“Twinkle, Twinkle, Little Star” is an English nursery rhyme and one of the best-known poems in the English language. It is also sung as a lullaby to the old French tune Ah! Vous Dirai-Je, Maman, which first appeared in print – without words – in 1761 in Les Amusements d’une Heure et Demy (1761).[a]“Baa, Baa, Black SheepEnglish nursery rhyme the earliest known version of which appears in 1784, perhaps referring to a tax on wool introduced in 1275.” is sung to the same tune. The lyrics and tune were first put together in The Singing Master: First Class Tune Book in 1838.
The poem is written in rhyming couplets and consists of five stanzas, of which only the first is widely known today. It was written by Jane TaylorEnglish children's author (1783–1824), whose best known work is "Twinkle, Twinkle, Little Star". and first published under the title “The Star” in Rhymes for the Nursery (1806), a joint work by Jane and her sister Ann.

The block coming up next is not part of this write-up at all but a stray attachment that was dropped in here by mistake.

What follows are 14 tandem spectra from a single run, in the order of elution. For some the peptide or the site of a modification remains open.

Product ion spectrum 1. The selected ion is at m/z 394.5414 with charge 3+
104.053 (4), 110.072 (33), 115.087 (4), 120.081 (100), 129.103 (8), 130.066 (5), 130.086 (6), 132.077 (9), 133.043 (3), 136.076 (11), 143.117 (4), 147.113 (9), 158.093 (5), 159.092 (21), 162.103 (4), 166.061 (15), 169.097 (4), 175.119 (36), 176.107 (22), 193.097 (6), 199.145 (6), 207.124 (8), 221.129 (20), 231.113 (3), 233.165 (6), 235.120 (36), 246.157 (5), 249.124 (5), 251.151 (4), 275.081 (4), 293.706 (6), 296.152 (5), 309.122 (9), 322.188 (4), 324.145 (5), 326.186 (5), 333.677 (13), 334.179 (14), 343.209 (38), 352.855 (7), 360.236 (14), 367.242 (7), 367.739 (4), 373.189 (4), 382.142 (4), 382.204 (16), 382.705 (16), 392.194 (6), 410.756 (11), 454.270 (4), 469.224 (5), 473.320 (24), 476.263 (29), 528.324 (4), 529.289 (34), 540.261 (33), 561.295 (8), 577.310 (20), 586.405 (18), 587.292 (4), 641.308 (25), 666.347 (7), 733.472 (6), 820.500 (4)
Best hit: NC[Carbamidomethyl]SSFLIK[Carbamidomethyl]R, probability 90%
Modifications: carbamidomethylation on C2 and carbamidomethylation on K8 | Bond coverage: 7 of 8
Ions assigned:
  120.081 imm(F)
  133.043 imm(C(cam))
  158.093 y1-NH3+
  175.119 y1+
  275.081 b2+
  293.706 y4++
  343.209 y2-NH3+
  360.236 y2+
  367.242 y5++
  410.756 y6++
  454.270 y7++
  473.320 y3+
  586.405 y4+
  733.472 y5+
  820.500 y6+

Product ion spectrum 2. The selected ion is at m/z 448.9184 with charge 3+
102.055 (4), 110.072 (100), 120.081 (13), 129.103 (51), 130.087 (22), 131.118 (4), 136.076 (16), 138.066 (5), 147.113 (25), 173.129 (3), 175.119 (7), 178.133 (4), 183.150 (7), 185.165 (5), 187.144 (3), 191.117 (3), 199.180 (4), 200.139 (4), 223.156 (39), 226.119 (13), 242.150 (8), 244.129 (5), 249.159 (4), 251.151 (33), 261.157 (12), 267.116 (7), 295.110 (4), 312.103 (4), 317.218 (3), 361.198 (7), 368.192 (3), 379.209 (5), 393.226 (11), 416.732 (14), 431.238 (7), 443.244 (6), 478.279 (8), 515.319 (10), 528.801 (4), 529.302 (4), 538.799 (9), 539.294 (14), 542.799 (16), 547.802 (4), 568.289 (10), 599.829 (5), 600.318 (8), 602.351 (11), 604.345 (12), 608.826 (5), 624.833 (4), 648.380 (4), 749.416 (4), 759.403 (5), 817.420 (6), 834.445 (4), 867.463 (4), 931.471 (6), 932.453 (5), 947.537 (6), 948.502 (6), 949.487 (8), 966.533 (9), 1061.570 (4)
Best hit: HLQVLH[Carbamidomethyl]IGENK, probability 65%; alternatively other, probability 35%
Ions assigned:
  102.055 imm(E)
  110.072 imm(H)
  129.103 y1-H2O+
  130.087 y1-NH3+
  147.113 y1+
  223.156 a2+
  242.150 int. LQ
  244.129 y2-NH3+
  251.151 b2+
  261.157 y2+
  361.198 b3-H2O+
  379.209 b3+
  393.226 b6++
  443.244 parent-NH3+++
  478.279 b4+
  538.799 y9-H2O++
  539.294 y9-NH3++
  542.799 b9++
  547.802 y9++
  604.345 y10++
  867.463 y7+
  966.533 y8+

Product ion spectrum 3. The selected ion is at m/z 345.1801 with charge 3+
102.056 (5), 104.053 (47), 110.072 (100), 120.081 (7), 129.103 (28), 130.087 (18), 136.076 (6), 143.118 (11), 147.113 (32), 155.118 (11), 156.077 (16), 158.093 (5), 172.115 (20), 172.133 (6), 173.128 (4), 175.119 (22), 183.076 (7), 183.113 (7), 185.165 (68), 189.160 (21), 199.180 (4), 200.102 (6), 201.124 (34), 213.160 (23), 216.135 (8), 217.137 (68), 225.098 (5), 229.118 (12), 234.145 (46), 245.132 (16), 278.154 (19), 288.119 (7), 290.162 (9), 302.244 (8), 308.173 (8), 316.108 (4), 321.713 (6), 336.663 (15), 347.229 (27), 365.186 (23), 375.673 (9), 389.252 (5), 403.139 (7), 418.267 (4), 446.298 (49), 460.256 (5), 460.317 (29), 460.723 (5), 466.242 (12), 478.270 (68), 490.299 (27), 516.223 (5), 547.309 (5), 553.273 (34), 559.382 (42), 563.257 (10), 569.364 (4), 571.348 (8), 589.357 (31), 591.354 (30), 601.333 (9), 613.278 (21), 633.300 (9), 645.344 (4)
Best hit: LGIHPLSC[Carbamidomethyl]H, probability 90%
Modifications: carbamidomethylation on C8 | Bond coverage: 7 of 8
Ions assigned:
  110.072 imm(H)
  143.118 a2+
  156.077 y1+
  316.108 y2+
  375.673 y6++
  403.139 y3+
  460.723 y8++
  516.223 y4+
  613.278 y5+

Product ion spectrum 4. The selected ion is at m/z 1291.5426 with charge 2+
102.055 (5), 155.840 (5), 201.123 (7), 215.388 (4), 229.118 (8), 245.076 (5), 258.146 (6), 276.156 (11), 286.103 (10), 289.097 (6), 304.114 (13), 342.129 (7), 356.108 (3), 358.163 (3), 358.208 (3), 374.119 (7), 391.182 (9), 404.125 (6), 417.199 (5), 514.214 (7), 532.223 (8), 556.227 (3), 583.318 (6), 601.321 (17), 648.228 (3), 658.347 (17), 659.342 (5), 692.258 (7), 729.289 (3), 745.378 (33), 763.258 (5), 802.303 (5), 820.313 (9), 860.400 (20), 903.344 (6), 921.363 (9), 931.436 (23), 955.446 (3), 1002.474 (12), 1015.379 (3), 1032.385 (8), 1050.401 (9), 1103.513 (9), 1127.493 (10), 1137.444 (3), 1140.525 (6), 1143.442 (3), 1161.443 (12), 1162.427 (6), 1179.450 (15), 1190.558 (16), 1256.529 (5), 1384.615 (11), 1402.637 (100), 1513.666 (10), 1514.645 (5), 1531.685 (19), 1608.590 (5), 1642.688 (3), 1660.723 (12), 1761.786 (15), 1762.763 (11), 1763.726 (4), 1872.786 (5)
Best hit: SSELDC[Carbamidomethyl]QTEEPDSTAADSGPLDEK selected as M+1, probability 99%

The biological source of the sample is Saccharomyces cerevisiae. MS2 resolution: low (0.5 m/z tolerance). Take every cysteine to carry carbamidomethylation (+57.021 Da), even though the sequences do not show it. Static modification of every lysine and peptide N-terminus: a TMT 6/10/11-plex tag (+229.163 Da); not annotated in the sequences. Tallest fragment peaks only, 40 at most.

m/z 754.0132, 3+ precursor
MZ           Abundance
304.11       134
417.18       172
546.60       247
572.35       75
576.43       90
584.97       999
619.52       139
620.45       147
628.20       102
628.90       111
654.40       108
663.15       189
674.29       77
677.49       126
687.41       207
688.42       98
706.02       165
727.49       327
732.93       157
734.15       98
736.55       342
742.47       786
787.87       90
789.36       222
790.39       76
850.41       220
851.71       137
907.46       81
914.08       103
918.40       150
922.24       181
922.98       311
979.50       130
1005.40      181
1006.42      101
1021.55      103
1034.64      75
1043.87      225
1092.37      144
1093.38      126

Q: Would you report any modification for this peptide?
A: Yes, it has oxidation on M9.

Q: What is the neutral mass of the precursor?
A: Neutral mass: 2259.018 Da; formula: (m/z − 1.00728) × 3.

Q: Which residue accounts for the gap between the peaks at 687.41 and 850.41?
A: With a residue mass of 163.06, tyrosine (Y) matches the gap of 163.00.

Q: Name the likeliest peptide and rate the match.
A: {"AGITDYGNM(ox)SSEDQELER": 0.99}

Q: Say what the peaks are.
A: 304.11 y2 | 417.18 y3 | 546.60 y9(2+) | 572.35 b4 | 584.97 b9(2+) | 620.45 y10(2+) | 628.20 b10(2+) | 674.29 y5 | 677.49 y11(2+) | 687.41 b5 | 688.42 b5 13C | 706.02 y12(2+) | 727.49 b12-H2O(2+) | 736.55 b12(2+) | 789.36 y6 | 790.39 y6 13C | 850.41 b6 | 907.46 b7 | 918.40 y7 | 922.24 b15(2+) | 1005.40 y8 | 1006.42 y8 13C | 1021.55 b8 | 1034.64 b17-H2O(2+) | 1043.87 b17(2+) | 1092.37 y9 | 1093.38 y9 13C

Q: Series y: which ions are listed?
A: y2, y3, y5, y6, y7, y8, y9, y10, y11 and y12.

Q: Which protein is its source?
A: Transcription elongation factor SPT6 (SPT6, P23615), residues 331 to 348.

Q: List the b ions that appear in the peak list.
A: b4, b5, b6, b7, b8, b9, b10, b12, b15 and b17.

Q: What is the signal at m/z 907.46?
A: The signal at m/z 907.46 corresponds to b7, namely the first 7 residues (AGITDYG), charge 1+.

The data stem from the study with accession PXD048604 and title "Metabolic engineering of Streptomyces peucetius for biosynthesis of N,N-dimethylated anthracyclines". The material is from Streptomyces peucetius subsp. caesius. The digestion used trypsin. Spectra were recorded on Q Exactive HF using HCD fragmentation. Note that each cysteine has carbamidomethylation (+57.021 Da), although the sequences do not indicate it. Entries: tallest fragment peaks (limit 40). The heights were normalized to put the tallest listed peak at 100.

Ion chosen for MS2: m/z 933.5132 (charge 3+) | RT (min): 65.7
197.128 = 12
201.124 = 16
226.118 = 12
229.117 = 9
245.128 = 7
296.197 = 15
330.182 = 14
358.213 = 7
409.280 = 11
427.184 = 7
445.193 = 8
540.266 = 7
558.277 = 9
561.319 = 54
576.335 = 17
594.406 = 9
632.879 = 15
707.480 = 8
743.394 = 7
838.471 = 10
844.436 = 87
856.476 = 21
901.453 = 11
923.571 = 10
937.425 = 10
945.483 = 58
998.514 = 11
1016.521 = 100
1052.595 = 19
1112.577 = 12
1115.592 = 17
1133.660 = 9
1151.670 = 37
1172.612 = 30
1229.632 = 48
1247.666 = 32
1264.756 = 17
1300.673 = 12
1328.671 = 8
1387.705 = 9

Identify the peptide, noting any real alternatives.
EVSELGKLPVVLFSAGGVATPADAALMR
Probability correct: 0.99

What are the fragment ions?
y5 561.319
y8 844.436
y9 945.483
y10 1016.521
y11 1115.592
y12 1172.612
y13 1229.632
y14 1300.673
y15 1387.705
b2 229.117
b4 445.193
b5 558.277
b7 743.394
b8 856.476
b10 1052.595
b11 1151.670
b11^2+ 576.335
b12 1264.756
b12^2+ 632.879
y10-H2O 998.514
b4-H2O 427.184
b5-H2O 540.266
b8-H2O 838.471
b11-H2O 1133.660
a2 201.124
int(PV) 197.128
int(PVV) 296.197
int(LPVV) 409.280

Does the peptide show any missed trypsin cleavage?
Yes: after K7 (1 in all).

Twinkle, twinkle, little star,
How I wonder what you are!
Up above the world so high,
Like a diamond in the sky.
When the blazing sun is gone,
When he nothing shines upon,
Then you show your little light,
Twinkle, twinkle, all the night.
Then the trav’ller in the dark,
Thanks you for your tiny spark,
He could not see which way to go,
If you did not twinkle so.
In the dark blue sky you keep,
And often thro’ my curtains peep,
For you never shut your eye,
Till the sun is in the sky.
‘Tis your bright and tiny spark,
Lights the trav’ller in the dark,
Tho’ I know not what you are,
Twinkle, twinkle, little star.
The rhyme has frequently been parodied, perhaps most notably by the Mad Hatter in Lewis Carroll’s Alice’s Adventures in Wonderland (1865):
Twinkle, twinkle, little bat!
How I wonder what you’re at!
Up above the world you fly,
Like a tea-tray in the sky.
|a||“Baa, Baa, Black SheepEnglish nursery rhyme the earliest known version of which appears in 1784, perhaps referring to a tax on wool introduced in 1275.” is sung to the same tune.|